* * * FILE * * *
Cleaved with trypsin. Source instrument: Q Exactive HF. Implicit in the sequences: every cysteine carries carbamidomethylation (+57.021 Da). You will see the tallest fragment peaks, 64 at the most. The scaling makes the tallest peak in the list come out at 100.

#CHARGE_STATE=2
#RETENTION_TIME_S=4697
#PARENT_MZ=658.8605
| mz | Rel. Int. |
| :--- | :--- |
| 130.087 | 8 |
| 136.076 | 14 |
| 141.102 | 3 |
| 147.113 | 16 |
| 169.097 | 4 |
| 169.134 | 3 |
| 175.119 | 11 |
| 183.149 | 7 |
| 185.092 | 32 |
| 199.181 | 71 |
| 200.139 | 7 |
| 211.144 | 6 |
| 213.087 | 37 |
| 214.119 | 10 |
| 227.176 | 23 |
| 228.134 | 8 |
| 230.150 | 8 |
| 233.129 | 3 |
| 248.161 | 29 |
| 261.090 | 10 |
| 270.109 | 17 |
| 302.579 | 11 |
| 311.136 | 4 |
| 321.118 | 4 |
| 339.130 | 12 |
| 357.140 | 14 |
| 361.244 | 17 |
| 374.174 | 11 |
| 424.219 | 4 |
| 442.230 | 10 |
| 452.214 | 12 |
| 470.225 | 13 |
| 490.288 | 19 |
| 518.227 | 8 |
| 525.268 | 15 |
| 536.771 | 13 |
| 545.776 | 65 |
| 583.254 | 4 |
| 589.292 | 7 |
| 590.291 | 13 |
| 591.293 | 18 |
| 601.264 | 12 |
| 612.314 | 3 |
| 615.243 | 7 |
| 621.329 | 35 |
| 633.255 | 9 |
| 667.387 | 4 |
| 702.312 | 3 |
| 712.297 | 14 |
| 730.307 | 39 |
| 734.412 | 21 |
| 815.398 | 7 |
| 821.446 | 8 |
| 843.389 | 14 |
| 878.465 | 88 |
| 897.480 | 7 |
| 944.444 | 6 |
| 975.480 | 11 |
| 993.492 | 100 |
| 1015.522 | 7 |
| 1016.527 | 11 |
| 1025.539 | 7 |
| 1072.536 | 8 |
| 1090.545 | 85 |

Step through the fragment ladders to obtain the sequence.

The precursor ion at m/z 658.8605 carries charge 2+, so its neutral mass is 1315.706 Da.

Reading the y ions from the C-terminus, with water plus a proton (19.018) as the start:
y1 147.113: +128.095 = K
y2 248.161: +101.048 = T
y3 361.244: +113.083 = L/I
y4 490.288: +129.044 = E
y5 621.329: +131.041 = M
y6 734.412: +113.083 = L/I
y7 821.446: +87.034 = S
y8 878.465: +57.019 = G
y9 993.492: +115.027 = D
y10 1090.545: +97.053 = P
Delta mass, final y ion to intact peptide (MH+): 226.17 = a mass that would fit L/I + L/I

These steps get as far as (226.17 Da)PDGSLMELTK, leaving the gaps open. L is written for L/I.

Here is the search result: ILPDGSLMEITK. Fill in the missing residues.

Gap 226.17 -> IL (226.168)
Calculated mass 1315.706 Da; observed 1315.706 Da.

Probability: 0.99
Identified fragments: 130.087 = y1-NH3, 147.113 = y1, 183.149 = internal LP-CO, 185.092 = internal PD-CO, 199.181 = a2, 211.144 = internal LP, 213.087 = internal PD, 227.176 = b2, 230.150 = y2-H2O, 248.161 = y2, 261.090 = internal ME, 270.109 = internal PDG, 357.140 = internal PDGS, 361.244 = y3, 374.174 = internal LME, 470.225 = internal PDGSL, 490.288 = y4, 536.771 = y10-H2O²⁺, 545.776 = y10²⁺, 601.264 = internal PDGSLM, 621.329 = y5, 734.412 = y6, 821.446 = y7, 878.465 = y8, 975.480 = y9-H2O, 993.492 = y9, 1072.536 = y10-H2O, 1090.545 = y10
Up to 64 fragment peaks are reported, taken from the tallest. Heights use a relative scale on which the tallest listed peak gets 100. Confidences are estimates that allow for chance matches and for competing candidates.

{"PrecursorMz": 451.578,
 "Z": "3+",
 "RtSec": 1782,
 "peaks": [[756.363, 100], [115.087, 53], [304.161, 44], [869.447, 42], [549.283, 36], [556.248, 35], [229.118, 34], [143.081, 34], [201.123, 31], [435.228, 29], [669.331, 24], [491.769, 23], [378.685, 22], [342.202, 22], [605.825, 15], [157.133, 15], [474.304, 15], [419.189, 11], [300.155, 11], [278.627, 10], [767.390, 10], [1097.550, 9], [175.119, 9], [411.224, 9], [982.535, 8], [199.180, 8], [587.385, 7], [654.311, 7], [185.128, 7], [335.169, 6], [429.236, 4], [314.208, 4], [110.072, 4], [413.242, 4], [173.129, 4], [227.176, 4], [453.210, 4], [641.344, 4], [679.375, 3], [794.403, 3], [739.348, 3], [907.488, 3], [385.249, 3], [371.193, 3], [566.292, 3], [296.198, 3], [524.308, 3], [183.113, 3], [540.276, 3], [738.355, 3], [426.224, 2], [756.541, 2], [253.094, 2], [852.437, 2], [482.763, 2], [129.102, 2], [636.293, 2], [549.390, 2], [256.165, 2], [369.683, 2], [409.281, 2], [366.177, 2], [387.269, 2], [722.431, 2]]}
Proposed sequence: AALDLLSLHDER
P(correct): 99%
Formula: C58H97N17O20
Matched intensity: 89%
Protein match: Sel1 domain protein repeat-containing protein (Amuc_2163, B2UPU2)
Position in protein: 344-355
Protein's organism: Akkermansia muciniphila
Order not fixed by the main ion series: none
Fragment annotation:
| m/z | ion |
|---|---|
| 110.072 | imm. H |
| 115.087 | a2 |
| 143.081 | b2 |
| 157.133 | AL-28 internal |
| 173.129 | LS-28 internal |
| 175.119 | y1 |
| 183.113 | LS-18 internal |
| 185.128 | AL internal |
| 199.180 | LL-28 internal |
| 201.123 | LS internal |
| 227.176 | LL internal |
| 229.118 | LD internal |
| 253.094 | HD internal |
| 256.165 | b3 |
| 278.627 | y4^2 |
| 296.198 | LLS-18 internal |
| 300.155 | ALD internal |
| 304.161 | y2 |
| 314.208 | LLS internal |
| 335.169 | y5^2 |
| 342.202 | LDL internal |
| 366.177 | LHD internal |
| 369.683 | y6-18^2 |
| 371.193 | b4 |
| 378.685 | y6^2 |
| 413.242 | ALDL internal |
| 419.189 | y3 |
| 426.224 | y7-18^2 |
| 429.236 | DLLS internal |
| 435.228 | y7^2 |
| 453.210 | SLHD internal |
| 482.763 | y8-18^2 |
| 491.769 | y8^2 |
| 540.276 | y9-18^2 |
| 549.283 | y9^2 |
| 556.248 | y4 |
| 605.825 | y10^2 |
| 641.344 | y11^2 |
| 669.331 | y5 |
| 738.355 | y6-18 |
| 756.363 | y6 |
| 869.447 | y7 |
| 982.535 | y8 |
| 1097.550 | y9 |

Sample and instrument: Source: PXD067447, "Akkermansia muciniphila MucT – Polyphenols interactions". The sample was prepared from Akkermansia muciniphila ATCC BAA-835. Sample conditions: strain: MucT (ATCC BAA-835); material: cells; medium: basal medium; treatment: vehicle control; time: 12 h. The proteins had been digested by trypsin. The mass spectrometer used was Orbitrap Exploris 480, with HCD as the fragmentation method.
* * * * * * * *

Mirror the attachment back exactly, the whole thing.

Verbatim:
Cleaved with trypsin. Source instrument: Q Exactive HF. Implicit in the sequences: every cysteine carries carbamidomethylation (+57.021 Da). You will see the tallest fragment peaks, 64 at the most. The scaling makes the tallest peak in the list come out at 100.

#CHARGE_STATE=2
#RETENTION_TIME_S=4697
#PARENT_MZ=658.8605
| mz | Rel. Int. |
| :--- | :--- |
| 130.087 | 8 |
| 136.076 | 14 |
| 141.102 | 3 |
| 147.113 | 16 |
| 169.097 | 4 |
| 169.134 | 3 |
| 175.119 | 11 |
| 183.149 | 7 |
| 185.092 | 32 |
| 199.181 | 71 |
| 200.139 | 7 |
| 211.144 | 6 |
| 213.087 | 37 |
| 214.119 | 10 |
| 227.176 | 23 |
| 228.134 | 8 |
| 230.150 | 8 |
| 233.129 | 3 |
| 248.161 | 29 |
| 261.090 | 10 |
| 270.109 | 17 |
| 302.579 | 11 |
| 311.136 | 4 |
| 321.118 | 4 |
| 339.130 | 12 |
| 357.140 | 14 |
| 361.244 | 17 |
| 374.174 | 11 |
| 424.219 | 4 |
| 442.230 | 10 |
| 452.214 | 12 |
| 470.225 | 13 |
| 490.288 | 19 |
| 518.227 | 8 |
| 525.268 | 15 |
| 536.771 | 13 |
| 545.776 | 65 |
| 583.254 | 4 |
| 589.292 | 7 |
| 590.291 | 13 |
| 591.293 | 18 |
| 601.264 | 12 |
| 612.314 | 3 |
| 615.243 | 7 |
| 621.329 | 35 |
| 633.255 | 9 |
| 667.387 | 4 |
| 702.312 | 3 |
| 712.297 | 14 |
| 730.307 | 39 |
| 734.412 | 21 |
| 815.398 | 7 |
| 821.446 | 8 |
| 843.389 | 14 |
| 878.465 | 88 |
| 897.480 | 7 |
| 944.444 | 6 |
| 975.480 | 11 |
| 993.492 | 100 |
| 1015.522 | 7 |
| 1016.527 | 11 |
| 1025.539 | 7 |
| 1072.536 | 8 |
| 1090.545 | 85 |

Step through the fragment ladders to obtain the sequence.

The precursor ion at m/z 658.8605 carries charge 2+, so its neutral mass is 1315.706 Da.

Reading the y ions from the C-terminus, with water plus a proton (19.018) as the start:
y1 147.113: +128.095 = K
y2 248.161: +101.048 = T
y3 361.244: +113.083 = L/I
y4 490.288: +129.044 = E
y5 621.329: +131.041 = M
y6 734.412: +113.083 = L/I
y7 821.446: +87.034 = S
y8 878.465: +57.019 = G
y9 993.492: +115.027 = D
y10 1090.545: +97.053 = P
Delta mass, final y ion to intact peptide (MH+): 226.17 = a mass that would fit L/I + L/I

These steps get as far as (226.17 Da)PDGSLMELTK, leaving the gaps open. L is written for L/I.

Here is the search result: ILPDGSLMEITK. Fill in the missing residues.

Gap 226.17 -> IL (226.168)
Calculated mass 1315.706 Da; observed 1315.706 Da.

Probability: 0.99
Identified fragments: 130.087 = y1-NH3, 147.113 = y1, 183.149 = internal LP-CO, 185.092 = internal PD-CO, 199.181 = a2, 211.144 = internal LP, 213.087 = internal PD, 227.176 = b2, 230.150 = y2-H2O, 248.161 = y2, 261.090 = internal ME, 270.109 = internal PDG, 357.140 = internal PDGS, 361.244 = y3, 374.174 = internal LME, 470.225 = internal PDGSL, 490.288 = y4, 536.771 = y10-H2O²⁺, 545.776 = y10²⁺, 601.264 = internal PDGSLM, 621.329 = y5, 734.412 = y6, 821.446 = y7, 878.465 = y8, 975.480 = y9-H2O, 993.492 = y9, 1072.536 = y10-H2O, 1090.545 = y10
Up to 64 fragment peaks are reported, taken from the tallest. Heights use a relative scale on which the tallest listed peak gets 100. Confidences are estimates that allow for chance matches and for competing candidates.

{"PrecursorMz": 451.578,
 "Z": "3+",
 "RtSec": 1782,
 "peaks": [[756.363, 100], [115.087, 53], [304.161, 44], [869.447, 42], [549.283, 36], [556.248, 35], [229.118, 34], [143.081, 34], [201.123, 31], [435.228, 29], [669.331, 24], [491.769, 23], [378.685, 22], [342.202, 22], [605.825, 15], [157.133, 15], [474.304, 15], [419.189, 11], [300.155, 11], [278.627, 10], [767.390, 10], [1097.550, 9], [175.119, 9], [411.224, 9], [982.535, 8], [199.180, 8], [587.385, 7], [654.311, 7], [185.128, 7], [335.169, 6], [429.236, 4], [314.208, 4], [110.072, 4], [413.242, 4], [173.129, 4], [227.176, 4], [453.210, 4], [641.344, 4], [679.375, 3], [794.403, 3], [739.348, 3], [907.488, 3], [385.249, 3], [371.193, 3], [566.292, 3], [296.198, 3], [524.308, 3], [183.113, 3], [540.276, 3], [738.355, 3], [426.224, 2], [756.541, 2], [253.094, 2], [852.437, 2], [482.763, 2], [129.102, 2], [636.293, 2], [549.390, 2], [256.165, 2], [369.683, 2], [409.281, 2], [366.177, 2], [387.269, 2], [722.431, 2]]}
Proposed sequence: AALDLLSLHDER
P(correct): 99%
Formula: C58H97N17O20
Matched intensity: 89%
Protein match: Sel1 domain protein repeat-containing protein (Amuc_2163, B2UPU2)
Position in protein: 344-355
Protein's organism: Akkermansia muciniphila
Order not fixed by the main ion series: none
Fragment annotation:
| m/z | ion |
|---|---|
| 110.072 | imm. H |
| 115.087 | a2 |
| 143.081 | b2 |
| 157.133 | AL-28 internal |
| 173.129 | LS-28 internal |
| 175.119 | y1 |
| 183.113 | LS-18 internal |
| 185.128 | AL internal |
| 199.180 | LL-28 internal |
| 201.123 | LS internal |
| 227.176 | LL internal |
| 229.118 | LD internal |
| 253.094 | HD internal |
| 256.165 | b3 |
| 278.627 | y4^2 |
| 296.198 | LLS-18 internal |
| 300.155 | ALD internal |
| 304.161 | y2 |
| 314.208 | LLS internal |
| 335.169 | y5^2 |
| 342.202 | LDL internal |
| 366.177 | LHD internal |
| 369.683 | y6-18^2 |
| 371.193 | b4 |
| 378.685 | y6^2 |
| 413.242 | ALDL internal |
| 419.189 | y3 |
| 426.224 | y7-18^2 |
| 429.236 | DLLS internal |
| 435.228 | y7^2 |
| 453.210 | SLHD internal |
| 482.763 | y8-18^2 |
| 491.769 | y8^2 |
| 540.276 | y9-18^2 |
| 549.283 | y9^2 |
| 556.248 | y4 |
| 605.825 | y10^2 |
| 641.344 | y11^2 |
| 669.331 | y5 |
| 738.355 | y6-18 |
| 756.363 | y6 |
| 869.447 | y7 |
| 982.535 | y8 |
| 1097.550 | y9 |

Sample and instrument: Source: PXD067447, "Akkermansia muciniphila MucT – Polyphenols interactions". The sample was prepared from Akkermansia muciniphila ATCC BAA-835. Sample conditions: strain: MucT (ATCC BAA-835); material: cells; medium: basal medium; treatment: vehicle control; time: 12 h. The proteins had been digested by trypsin. The mass spectrometer used was Orbitrap Exploris 480, with HCD as the fragmentation method.